Wednesday, 25 April 2012

The Record Industry in China

When I was in Secondary School, I was once offered a contract by a music publisher, but when I told Mum about my interest to join the music industry, her immediate reaction was, "玩音是没有前途的 (There's no prospect in joining the music industry) That was it. I never got to sign that contract but fortunately I didn't think too much about it then. Fifteen years later, as I recall her declaration, I can't help but reluctantly agree that Mum was probably right. Looking at the state of the record industry today, it's the record executives themselves who are calling it quits. During a recent Lifeweek interview with Song Ke (宋柯), the ex-AGM of Warner Music (China Region) painted a bleak picture of the Chinese record industry and shared his views for its demise.

1. Lack of a strong and cohesive ecosystem amongst the major players in the industry.
Song Ke feels that for the industry to sustain healthily, each content provider, including those from film and television, has to be able to maintain a 40% margin. In the '90s, record companies were at least able to obtain 8-12%. But today, they are struggling with less than 2%. Also, labels face the problem of a lack of negotiation power when approaching downstream e-distributors, and this problem is aggravated due to a lack of cohesiveness amongst labels themselves, resulting in a lack of standard rates to ensure the sustainability of all industry players. Song Ke himself had been lobbying for the past few years to create a united voice amongst labels to form a coalition and fight for better rates, but his repeated requests had been falling on the deaf ears of executives who merely see him as their competitor.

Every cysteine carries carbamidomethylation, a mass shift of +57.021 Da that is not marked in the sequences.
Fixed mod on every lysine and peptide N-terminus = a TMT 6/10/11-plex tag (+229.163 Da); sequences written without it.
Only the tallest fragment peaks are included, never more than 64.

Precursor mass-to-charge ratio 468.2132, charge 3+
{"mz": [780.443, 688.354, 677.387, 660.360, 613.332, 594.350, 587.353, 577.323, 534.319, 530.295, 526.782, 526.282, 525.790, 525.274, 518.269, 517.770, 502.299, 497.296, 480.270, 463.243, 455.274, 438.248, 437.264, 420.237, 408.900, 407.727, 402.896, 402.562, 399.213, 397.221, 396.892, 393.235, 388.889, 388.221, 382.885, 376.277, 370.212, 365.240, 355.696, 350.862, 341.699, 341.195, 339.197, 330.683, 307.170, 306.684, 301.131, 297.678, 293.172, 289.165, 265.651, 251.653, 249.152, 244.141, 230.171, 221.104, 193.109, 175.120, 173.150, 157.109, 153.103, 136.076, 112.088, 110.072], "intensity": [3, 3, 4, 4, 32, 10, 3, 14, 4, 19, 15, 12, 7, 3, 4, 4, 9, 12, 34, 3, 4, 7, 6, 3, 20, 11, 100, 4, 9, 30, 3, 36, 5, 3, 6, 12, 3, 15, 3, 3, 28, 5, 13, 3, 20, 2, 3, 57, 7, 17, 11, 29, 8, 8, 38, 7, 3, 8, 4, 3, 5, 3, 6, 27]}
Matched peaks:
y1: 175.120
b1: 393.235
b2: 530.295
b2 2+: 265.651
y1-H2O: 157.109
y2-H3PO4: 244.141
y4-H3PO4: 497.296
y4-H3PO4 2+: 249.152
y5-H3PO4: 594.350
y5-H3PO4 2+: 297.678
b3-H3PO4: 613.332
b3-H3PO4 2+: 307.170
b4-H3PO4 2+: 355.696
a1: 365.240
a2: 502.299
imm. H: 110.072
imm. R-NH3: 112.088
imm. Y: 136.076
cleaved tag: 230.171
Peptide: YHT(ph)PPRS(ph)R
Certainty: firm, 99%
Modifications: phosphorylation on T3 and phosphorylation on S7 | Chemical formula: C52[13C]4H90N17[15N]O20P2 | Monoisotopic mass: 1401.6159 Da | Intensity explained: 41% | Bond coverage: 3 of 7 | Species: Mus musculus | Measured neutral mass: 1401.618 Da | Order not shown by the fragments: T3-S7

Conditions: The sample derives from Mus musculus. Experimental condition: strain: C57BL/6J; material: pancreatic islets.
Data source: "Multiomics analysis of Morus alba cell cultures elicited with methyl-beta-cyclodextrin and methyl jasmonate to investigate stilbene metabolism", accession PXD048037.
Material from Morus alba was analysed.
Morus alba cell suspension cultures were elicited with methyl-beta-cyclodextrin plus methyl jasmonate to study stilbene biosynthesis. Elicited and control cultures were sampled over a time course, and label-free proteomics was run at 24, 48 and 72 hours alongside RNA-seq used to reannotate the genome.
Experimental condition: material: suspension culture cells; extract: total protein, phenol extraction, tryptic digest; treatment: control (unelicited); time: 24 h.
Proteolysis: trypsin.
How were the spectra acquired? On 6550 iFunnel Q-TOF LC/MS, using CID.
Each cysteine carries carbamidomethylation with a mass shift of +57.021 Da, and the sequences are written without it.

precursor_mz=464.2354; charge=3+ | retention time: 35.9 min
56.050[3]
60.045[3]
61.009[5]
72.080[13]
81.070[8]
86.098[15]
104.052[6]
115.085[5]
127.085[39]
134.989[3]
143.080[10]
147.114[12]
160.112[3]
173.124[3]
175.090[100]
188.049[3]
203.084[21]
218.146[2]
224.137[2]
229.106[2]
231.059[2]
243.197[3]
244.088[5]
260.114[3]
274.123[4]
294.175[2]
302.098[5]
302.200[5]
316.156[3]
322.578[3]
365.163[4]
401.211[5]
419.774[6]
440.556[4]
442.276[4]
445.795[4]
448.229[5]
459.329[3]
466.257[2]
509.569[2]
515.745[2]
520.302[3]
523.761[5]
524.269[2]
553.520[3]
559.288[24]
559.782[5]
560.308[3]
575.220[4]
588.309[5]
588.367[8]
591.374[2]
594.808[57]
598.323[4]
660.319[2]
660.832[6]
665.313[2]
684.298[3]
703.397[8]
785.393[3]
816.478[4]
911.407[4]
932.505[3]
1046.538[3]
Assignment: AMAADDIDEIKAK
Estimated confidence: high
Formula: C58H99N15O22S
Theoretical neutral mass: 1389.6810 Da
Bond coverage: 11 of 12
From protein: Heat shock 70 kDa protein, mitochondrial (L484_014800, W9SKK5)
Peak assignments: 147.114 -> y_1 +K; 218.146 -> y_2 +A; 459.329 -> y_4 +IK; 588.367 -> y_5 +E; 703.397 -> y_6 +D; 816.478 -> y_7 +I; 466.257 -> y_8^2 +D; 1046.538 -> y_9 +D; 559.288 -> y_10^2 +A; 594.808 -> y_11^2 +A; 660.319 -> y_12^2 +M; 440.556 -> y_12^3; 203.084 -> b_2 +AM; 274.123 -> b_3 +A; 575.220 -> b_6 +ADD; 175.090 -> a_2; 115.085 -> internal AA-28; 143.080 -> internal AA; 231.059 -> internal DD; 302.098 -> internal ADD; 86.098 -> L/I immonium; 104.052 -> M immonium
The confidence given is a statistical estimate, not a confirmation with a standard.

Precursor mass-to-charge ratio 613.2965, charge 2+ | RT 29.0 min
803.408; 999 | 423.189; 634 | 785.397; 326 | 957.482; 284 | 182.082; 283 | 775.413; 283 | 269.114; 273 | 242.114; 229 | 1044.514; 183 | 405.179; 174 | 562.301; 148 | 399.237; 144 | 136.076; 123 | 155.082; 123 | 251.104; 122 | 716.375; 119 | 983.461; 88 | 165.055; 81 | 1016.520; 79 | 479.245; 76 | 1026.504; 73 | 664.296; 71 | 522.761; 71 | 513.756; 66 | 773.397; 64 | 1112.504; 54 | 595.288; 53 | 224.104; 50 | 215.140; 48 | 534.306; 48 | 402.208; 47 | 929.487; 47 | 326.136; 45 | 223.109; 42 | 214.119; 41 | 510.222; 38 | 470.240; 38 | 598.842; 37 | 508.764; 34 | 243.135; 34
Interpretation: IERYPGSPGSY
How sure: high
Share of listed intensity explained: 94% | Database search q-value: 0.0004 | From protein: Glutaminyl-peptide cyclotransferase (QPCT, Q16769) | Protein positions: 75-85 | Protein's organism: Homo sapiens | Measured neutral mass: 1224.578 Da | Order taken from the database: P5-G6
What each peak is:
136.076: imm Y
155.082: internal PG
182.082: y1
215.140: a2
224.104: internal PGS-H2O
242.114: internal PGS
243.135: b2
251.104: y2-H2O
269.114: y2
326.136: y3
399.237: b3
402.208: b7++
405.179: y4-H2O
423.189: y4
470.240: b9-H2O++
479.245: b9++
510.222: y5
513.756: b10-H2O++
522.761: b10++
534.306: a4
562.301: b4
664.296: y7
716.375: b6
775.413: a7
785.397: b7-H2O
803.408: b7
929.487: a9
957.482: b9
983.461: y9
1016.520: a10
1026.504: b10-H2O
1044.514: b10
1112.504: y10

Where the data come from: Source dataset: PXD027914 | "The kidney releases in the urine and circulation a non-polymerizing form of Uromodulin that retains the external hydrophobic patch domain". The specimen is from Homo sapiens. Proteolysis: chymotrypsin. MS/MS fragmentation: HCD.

2. Lack of strong support from the government
Unlike film, television or the internet content industry which are multifaceted or interactive, the music industry does not seem to be able to generate the same level of buzz and media excitement, and hence there is little incentive for the Chinese government to support the industry in terms of infrastructure development or pushing for changes in legislation.

3. Lack of transparency/ dishonesty in trade dealing
In the Chinese mobile industry, Song Ke explains that the ideal business model for ringtones ("1585" service) is to have telco operators (e.g. China Mobile) receive a margin of 15%, while the remaining 85% is taken by the service provider enabler, which is to be shared equally between the enabler and the content provider (42.5% each). This model will be more equitable and sustaining. However, the common grievance from music labels is that almost all enablers are dishonest and have squeezed the share of the music labels to as low as 10%.

4. Even pirates know it better.
Song Ke laments it's ironic that even the pirate industry knows the importance of keeping a healthy 40% margin for sustainability. The cost of creating a pirate CD is about ten cents, and the typical mother who carries her child on the street to hawk pirated CDs is able to earn about $2 from the price of $5 per disc. With such an attractive margin, who would not resist?
5. Lack of innovation in the music industry
Song Ke has an interesting point of view about the lack of innovation in the music industry which has contributed to its demise. He compares this with the evolution of other media industries. In gaming, the industry has evolved from console to online; in film, movies have turned from 3D to IMAX. Such innovation has prevented pirates from keeping up. However, in the music industry, the MP3 has become accepted as the norm in place of the CD, and Song Ke considers it as a regressive and inferior format that does not improve the consumer experience. The MP3 has destroyed the need to read the lyrics. The MP3 does not allow the consumer to find joy in collecting album art. So why would the consumer want to pay a premium for an MP3? Furthermore, the MP3 format does not allow an equitable and robust business model to develop around it.

Since this blog is about the future of the music industry in Singapore and Asia, I thought it would be interesting to start off with Song Ke's pessimistic view of the music industry in China. Do you agree with his views? Is there any hope at all? Do send in your comments.